Definition of syntagmatic in English:


Pronunciation /ˌsinˌtaɡˈmadik/ /ˌsɪnˌtæɡˈmædɪk/


  • Of or denoting the relationship between two or more linguistic units used sequentially to make well-formed structures.

    Contrasted with paradigmatic

    ‘In this and the next chapter I turn to ‘horizontal’ relations between units, that is to say, the syntagmatic combination of simpler units into larger, internally more complex units.’
    • ‘The semiology of the cinema will be the discipline that applies linguistic model, especially syntagmatic ones, to images as constituting one of their principle ‘codes’.’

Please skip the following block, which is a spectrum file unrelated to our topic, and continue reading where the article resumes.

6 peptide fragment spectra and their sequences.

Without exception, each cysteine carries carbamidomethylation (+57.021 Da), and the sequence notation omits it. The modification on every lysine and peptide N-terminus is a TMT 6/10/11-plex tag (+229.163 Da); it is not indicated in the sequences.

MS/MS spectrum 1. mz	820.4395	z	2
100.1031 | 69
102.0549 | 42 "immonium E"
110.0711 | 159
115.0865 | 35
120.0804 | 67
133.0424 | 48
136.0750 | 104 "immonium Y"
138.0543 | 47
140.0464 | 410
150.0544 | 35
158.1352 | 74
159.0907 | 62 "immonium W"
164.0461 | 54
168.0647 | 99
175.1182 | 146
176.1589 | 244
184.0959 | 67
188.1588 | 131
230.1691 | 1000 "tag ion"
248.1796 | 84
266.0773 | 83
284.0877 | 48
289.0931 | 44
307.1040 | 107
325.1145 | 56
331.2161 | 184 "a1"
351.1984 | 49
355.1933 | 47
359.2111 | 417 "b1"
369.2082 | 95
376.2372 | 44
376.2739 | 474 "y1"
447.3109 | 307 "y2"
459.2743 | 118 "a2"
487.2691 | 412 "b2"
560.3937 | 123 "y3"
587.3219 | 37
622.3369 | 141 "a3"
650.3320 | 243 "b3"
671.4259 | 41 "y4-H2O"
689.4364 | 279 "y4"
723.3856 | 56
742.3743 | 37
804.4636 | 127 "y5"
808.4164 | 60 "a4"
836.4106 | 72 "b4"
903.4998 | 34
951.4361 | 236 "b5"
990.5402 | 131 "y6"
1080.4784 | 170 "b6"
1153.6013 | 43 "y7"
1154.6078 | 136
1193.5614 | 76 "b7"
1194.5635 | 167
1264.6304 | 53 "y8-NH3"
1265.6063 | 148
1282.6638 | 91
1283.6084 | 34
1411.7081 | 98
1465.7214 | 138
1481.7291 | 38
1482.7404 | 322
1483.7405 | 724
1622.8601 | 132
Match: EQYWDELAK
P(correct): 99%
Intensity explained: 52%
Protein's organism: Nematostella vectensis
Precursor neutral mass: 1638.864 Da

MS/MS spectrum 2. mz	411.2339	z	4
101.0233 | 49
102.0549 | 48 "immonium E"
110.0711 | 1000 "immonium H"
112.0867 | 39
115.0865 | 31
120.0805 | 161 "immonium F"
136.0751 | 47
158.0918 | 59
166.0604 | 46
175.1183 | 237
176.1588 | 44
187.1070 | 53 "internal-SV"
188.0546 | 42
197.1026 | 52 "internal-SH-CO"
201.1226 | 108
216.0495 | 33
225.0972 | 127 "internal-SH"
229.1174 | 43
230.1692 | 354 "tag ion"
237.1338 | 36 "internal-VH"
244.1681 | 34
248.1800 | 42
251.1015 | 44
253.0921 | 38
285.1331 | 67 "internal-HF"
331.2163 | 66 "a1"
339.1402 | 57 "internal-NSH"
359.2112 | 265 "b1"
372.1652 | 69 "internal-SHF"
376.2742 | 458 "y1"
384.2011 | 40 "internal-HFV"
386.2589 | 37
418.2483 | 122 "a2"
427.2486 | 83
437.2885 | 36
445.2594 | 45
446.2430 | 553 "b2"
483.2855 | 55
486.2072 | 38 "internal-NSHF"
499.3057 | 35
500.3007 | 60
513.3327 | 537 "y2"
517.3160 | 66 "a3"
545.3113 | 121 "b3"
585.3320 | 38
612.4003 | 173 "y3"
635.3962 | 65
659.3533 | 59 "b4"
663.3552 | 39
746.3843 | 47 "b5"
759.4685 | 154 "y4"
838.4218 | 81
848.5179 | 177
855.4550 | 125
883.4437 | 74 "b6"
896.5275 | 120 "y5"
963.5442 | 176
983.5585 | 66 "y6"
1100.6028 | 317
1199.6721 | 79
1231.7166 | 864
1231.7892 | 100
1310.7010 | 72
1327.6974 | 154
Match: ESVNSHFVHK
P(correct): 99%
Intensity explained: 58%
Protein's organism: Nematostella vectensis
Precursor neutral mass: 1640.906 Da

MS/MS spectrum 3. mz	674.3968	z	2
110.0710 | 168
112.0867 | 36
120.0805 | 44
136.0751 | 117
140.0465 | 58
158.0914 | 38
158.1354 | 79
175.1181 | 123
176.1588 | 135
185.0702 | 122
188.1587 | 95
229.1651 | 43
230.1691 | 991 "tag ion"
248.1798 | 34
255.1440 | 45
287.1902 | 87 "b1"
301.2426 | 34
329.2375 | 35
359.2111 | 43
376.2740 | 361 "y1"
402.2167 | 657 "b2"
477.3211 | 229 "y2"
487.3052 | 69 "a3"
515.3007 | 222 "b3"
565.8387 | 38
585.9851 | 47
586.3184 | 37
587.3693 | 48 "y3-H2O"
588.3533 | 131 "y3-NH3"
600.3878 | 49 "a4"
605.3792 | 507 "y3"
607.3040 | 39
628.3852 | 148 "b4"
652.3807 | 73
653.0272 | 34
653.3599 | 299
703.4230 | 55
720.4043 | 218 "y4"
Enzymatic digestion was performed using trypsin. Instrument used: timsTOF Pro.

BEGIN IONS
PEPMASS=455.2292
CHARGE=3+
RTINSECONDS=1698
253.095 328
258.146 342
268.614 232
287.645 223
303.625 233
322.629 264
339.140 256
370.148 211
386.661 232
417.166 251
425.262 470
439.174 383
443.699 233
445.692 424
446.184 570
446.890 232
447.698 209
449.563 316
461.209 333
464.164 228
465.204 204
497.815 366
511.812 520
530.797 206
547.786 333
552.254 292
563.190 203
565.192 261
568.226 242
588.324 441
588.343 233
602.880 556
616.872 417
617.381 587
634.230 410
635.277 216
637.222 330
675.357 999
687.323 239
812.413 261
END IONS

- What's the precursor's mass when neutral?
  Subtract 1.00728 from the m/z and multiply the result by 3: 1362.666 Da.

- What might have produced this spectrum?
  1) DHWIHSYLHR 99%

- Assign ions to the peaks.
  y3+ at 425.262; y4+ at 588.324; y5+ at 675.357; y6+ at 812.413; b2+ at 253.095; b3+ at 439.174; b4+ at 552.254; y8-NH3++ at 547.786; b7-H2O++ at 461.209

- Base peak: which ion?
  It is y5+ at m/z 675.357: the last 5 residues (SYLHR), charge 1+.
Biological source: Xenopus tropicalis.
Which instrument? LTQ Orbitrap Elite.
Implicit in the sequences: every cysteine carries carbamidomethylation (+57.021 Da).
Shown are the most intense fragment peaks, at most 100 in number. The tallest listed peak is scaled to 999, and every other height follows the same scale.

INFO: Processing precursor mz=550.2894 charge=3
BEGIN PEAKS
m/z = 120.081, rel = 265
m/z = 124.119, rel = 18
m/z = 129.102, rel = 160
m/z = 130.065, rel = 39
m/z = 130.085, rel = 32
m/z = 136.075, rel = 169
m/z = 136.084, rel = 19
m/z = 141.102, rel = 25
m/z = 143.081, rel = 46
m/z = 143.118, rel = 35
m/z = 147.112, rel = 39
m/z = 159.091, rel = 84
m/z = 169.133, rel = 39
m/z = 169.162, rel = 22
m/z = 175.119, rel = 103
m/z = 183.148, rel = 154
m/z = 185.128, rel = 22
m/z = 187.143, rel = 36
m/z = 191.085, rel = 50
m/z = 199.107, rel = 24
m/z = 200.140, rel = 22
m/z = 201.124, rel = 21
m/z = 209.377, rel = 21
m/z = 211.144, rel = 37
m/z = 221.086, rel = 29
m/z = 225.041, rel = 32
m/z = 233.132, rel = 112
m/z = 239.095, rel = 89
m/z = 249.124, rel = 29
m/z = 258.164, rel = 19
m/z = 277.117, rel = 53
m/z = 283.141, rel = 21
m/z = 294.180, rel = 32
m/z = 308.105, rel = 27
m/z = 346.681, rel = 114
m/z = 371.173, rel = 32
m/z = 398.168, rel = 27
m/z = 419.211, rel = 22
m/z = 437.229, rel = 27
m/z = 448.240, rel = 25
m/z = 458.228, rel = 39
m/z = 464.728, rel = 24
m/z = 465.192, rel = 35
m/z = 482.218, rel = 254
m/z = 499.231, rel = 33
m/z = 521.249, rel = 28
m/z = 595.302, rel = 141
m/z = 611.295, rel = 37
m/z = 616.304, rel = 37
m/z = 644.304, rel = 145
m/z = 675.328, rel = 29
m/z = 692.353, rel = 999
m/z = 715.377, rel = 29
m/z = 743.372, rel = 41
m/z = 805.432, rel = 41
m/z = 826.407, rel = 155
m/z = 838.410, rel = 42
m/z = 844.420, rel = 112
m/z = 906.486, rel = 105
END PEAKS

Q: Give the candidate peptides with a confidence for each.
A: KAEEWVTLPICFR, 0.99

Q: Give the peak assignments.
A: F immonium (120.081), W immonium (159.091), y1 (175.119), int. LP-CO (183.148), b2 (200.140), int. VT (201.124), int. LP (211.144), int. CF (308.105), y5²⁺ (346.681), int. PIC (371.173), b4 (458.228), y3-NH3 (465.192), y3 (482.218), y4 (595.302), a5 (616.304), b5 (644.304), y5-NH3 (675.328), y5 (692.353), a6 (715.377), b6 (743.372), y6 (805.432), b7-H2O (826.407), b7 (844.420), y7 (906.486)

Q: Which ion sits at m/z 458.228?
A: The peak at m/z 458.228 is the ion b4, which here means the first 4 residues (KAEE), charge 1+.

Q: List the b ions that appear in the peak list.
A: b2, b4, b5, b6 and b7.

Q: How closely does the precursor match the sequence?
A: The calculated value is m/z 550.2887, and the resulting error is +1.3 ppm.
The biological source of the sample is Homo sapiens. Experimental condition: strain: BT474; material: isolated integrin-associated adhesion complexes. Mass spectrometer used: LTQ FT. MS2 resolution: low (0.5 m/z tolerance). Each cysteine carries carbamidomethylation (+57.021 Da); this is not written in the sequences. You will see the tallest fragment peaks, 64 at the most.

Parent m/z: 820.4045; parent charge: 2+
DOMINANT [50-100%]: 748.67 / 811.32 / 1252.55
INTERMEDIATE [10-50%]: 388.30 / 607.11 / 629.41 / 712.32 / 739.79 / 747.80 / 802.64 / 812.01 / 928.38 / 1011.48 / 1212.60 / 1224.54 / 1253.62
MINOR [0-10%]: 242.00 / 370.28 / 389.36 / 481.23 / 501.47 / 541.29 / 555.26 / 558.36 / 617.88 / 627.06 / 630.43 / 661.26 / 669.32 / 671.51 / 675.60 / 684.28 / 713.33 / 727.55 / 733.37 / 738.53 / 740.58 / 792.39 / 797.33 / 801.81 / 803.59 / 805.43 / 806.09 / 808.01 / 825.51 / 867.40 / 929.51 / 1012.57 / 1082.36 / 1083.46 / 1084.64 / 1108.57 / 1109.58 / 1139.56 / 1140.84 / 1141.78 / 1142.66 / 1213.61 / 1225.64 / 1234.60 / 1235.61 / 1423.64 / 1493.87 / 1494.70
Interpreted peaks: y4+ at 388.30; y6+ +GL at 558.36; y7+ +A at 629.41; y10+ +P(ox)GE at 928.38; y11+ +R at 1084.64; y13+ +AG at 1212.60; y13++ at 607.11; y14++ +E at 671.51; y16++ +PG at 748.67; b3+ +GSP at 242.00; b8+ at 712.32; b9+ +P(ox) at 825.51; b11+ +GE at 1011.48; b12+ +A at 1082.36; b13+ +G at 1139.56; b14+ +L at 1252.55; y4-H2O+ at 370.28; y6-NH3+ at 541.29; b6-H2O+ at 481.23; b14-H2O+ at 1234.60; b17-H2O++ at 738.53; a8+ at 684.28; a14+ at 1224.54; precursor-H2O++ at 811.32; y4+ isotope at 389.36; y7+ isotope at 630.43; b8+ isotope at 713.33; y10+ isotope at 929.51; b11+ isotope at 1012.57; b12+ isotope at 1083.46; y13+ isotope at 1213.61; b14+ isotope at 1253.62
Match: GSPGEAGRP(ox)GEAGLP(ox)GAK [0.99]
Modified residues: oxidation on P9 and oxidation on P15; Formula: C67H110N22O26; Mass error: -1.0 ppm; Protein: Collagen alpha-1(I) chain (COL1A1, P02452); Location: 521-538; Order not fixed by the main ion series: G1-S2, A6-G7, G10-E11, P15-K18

• ‘Chinese poetic discourse favors syntagmatic relations between its constituent elements.’
    • ‘The smallest possible unities - phonemic - are integrated into ever higher levels of unity - morphemic, syntactic, syntagmatic, narratological - that are simultaneously equivalent to ‘higher’ levels of thought.’
    • ‘A full understanding of elegy needs to move beyond a syntagmatic analysis and follow the genre in its evolution.’